relevant work. 20 C.F.R. §§ 404.1520(a)(4)(iv), 416.920(a)(4)(iv). If the claimant cannot
perform past relevant work, the final step is to determine whether the claimant can perform
another job based on his or her RFC, work experience, age, and education. 20 C.F.R. §§
404.l 520(a)(4)(v), 416.920(a)(4)(v).
B. The ALJ's Decision
On December 22, 2011, the ALJ followed the five-step procedure to evaluate Plaintiffs
claim and found that: ( 1) Plaintiff had not engaged in substantial gainful activity since March
2001, the alleged onset date; (2) Plaintiff had severe impairments of blindness in the right eye
and status post nasal and facial surgery; (3) Plaintiff did not have an impairment or combination
of impairments that met or medically equaled an impairment listed in 20 C.F.R. Part 404,
Subpart P, Appendix 1; (4) Plaintiff had the RFC to perform the full range of sedentary work2
except that Plaintiff was limited to work not requiring bilateral vision due to right eye blindness
"Sedentary work involves lifting no more than 10 pounds at a time and occasionally lifting or
carrying articles like docket files, ledgers, and small tools. Although a sedentary job is defined
as one which involves sitting, a certain amount of walking and standing is often necessary in
carrying out job duties. Jobs are sedentary if walking and standing are required occasionally and
other sedentary criteria are met." 20 C.F.R. §§ 404.1567(a), 416.967(a).
and should wear protective glasses to protect Plaintiffs good left eye, but that Plaintiff was
unable to perform any past relevant work; and (5) considering Plaintiffs age, education, work
experience, and RFC, Plaintiff had acquired work skills from past relevant work that were
transferable to other occupations with jobs existing in significant numbers in the national
economy. As a result, the ALJ found that Plaintiff was not disabled from March 26, 2001 to the
date of the ALJ's decision - December 22, 2011. R. at 12-20.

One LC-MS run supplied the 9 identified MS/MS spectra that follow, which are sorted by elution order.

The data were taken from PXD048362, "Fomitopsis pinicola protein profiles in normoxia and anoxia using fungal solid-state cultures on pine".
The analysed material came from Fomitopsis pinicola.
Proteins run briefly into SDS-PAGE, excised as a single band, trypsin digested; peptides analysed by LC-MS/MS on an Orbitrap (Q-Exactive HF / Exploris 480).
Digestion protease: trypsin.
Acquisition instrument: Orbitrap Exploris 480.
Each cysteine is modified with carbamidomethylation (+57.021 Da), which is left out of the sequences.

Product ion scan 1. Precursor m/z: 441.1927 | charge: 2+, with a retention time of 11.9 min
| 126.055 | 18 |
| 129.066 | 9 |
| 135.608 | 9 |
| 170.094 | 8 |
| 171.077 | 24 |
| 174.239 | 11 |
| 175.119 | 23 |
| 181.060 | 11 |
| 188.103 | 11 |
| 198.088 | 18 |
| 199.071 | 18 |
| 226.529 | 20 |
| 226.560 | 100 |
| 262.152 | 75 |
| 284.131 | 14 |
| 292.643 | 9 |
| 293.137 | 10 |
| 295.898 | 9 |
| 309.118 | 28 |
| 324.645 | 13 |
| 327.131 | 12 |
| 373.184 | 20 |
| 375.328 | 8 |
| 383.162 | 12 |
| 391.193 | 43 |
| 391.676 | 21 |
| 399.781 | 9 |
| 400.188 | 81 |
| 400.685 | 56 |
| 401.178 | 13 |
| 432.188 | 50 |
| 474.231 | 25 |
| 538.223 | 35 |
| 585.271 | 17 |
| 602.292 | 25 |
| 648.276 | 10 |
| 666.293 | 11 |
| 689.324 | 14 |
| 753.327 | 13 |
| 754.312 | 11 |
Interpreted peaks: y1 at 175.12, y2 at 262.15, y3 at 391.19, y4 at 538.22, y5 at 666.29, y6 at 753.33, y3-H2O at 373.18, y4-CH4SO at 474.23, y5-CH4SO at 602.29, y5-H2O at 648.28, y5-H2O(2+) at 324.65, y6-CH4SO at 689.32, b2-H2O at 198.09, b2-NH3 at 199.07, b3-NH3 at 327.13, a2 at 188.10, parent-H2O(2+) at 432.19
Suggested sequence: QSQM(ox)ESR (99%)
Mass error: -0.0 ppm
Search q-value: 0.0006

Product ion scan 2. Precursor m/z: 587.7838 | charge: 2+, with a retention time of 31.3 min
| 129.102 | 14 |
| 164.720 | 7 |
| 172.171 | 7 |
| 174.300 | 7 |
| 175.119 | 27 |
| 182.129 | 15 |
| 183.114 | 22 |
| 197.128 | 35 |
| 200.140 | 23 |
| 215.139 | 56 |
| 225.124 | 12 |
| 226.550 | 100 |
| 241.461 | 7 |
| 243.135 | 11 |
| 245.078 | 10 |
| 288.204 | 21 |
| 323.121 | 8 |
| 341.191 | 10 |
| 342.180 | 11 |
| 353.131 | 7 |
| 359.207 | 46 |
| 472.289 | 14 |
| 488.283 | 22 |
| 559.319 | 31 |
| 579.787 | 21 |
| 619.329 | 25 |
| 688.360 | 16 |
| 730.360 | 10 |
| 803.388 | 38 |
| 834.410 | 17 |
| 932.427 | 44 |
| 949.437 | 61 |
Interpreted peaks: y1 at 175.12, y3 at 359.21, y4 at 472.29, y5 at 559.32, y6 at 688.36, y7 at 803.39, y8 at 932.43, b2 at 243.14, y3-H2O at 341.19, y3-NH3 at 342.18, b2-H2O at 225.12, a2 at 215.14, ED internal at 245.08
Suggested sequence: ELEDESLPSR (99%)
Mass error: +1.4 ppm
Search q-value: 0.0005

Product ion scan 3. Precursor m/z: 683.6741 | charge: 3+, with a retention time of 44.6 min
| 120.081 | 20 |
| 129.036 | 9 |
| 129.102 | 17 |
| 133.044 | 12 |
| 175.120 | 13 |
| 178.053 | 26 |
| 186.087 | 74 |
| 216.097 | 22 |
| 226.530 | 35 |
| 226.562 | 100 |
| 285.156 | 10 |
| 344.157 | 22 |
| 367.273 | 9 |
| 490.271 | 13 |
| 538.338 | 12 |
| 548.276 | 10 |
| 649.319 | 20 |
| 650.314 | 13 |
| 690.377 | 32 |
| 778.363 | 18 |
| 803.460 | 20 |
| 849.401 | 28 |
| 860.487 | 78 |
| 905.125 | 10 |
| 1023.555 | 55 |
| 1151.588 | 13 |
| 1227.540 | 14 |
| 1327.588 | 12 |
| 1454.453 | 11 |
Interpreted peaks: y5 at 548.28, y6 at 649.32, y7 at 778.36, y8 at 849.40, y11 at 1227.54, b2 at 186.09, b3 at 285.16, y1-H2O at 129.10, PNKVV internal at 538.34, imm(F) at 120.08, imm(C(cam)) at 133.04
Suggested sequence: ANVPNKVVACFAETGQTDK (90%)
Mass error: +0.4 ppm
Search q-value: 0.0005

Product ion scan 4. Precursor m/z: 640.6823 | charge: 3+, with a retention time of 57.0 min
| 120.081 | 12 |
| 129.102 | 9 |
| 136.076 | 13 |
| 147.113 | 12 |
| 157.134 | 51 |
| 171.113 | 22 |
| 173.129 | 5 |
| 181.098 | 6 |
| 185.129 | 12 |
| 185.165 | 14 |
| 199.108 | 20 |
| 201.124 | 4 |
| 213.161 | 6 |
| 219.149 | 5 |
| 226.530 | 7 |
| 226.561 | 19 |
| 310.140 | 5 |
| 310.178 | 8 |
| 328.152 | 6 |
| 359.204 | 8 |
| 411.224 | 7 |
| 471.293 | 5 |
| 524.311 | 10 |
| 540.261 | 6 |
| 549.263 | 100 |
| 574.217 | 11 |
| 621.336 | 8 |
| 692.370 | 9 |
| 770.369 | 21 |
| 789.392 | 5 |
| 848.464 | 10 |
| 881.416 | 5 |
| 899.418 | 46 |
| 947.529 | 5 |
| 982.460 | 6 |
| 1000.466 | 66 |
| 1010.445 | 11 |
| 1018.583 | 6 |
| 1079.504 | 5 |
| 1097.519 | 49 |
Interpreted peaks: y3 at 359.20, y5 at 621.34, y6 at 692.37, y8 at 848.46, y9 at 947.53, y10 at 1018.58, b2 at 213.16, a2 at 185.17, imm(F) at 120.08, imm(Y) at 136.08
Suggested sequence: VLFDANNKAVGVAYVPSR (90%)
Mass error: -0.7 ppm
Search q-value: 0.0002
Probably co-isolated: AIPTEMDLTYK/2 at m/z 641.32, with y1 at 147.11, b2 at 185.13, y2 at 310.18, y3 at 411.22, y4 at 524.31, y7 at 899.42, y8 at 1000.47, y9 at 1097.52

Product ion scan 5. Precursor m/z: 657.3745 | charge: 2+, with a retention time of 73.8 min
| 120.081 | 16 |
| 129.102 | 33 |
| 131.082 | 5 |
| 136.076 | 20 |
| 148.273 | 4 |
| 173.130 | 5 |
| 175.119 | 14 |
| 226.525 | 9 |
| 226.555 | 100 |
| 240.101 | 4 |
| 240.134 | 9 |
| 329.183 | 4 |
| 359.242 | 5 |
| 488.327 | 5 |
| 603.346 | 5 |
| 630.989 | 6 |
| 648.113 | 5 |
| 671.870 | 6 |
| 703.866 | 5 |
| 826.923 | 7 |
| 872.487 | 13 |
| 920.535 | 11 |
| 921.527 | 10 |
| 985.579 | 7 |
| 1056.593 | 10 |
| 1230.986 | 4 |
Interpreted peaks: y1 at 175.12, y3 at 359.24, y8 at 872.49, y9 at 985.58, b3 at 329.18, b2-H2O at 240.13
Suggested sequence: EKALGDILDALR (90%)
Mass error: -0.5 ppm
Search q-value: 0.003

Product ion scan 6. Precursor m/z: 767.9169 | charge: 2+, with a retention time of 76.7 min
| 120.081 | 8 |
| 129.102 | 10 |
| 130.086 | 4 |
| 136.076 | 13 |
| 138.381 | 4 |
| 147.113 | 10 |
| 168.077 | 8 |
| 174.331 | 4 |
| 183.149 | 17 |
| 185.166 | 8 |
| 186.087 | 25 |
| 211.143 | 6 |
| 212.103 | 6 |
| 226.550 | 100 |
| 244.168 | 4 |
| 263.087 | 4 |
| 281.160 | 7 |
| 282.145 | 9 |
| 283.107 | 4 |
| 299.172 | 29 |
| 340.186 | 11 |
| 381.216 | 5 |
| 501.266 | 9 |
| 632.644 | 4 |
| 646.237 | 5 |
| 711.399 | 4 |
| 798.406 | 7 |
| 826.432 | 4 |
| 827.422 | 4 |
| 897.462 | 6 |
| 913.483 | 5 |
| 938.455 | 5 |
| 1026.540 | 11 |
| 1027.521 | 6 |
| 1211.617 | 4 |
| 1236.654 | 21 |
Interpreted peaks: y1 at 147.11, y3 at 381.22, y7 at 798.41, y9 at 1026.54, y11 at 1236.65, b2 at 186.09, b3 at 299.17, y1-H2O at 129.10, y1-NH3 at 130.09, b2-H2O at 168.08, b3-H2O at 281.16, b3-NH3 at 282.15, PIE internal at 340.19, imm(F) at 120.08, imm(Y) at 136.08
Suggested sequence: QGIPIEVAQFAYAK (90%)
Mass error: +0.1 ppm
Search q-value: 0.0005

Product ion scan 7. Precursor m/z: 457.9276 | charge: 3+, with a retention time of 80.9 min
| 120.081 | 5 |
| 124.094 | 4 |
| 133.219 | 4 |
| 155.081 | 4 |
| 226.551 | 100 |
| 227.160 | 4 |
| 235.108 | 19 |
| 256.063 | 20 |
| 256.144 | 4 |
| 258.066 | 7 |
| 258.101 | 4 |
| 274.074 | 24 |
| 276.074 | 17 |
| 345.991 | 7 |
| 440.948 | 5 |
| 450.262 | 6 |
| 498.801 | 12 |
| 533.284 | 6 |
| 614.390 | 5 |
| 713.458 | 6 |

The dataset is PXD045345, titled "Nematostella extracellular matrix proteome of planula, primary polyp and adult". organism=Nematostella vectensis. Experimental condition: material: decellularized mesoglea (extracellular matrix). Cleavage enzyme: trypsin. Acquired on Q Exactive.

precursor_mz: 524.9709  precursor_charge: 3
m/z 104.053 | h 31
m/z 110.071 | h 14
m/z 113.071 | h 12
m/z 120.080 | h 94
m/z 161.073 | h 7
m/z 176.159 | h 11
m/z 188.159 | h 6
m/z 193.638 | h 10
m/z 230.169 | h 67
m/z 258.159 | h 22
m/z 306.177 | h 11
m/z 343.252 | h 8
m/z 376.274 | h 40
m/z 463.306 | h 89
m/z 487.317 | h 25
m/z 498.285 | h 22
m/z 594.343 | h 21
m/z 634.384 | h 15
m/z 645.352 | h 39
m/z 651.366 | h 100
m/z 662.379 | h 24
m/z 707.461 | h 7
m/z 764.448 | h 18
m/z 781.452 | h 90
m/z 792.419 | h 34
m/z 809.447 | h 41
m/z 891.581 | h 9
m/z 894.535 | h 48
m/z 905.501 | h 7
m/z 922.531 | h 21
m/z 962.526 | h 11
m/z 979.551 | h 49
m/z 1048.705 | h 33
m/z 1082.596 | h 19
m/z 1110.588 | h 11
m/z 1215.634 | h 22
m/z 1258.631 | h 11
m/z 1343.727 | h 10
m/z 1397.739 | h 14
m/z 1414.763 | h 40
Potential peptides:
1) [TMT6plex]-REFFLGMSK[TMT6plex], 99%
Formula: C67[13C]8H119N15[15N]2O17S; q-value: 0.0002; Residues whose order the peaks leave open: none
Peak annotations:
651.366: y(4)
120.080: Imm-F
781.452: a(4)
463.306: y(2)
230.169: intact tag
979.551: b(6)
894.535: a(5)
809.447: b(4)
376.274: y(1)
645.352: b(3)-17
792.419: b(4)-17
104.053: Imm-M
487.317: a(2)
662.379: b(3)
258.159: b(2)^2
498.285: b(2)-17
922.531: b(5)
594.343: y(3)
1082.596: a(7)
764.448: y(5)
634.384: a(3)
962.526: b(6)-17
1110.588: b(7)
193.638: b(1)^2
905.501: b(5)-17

In determining that Plaintiff had the RFC to perform sedentary work, the ALJ considered
Plaintiffs testimony and symptoms, the medical opinions of Dr. Arnold S. Packer, M.D.,
Plaintiffs treating physician, Dr. Benjamin Kropsky, M.D., who performed a consultative
internal-medical examination of Plaintiff, Dr. S. Siddiqui, M.D., a state-agency medical review
physician, and Dr. Susie Chow, M.D., who performed a consultative physical examination of
Plaintiff. Id. at 15-19. The ALJ also considered the testimony of Dr. Charles Greenberg, M.D.,
an independent medical expert. Id. The ALJ ultimately found that Plaintiffs statements were
not credible because they were inconsistent with the RFC assessment, and that the ALJ did not
have to grant significant weight to Dr. Packer because "the opinion that the [Plaintiff] is not able
to work is a determination reserved for the Commissioner." Id. at 18-19. Upon reviewing
Plaintiffs testimony as well as the opinions of the aforementioned doctors, the ALJ concluded
that Plaintiff was able to perform sedentary work because "the amount of pain and the disabling
effects are just no[t] supported by the treatment record or the medical opinions of Dr. Siddiqui,
Kropsky[,] or Dr. Greenberg." Id. at 19.
Although the ALJ determined that Plaintiff was not able to perform any past relevant
work, the ALJ relied on Miriam Green, a vocational expert, to find that "[Plaintiff] is capable of
making a successful adjustment to other work that exists in significant numbers in the national
economy" such as "Charge Accounting Clerk," "Taxi Dispatcher," and "Tel[ephone] Sales." Id.
at 20. Based on the foregoing, the ALJ concluded that Plaintiff had not been under a disability as
defined by the Act. Id.
C. The ALJ's Alleged Errors
Plaintiff argues that the ALJ' s "adjudication is deficient" because it is not supported by
substantial evidence. Dkt. 8 ("Pl. 's Br.") at 4, 8. Specifically, Plaintiff alleges that the ALJ
should have granted Dr. Packer's, Plaintiffs treating physician, findings controlling authority
because "the record is devoid of any medical evidence inconsistent with Dr. Packer's findings."
Id. at 7. As such, the ALJ should have considered Dr. Packer's findings that "[Plaintiffs] speech
is impaired by pain in the jaw" and that "[P]laintiff can speak only briefly and intermittently."
Id. at 7-8. According to Plaintiff, because the ALJ failed to grant controlling weight to Dr.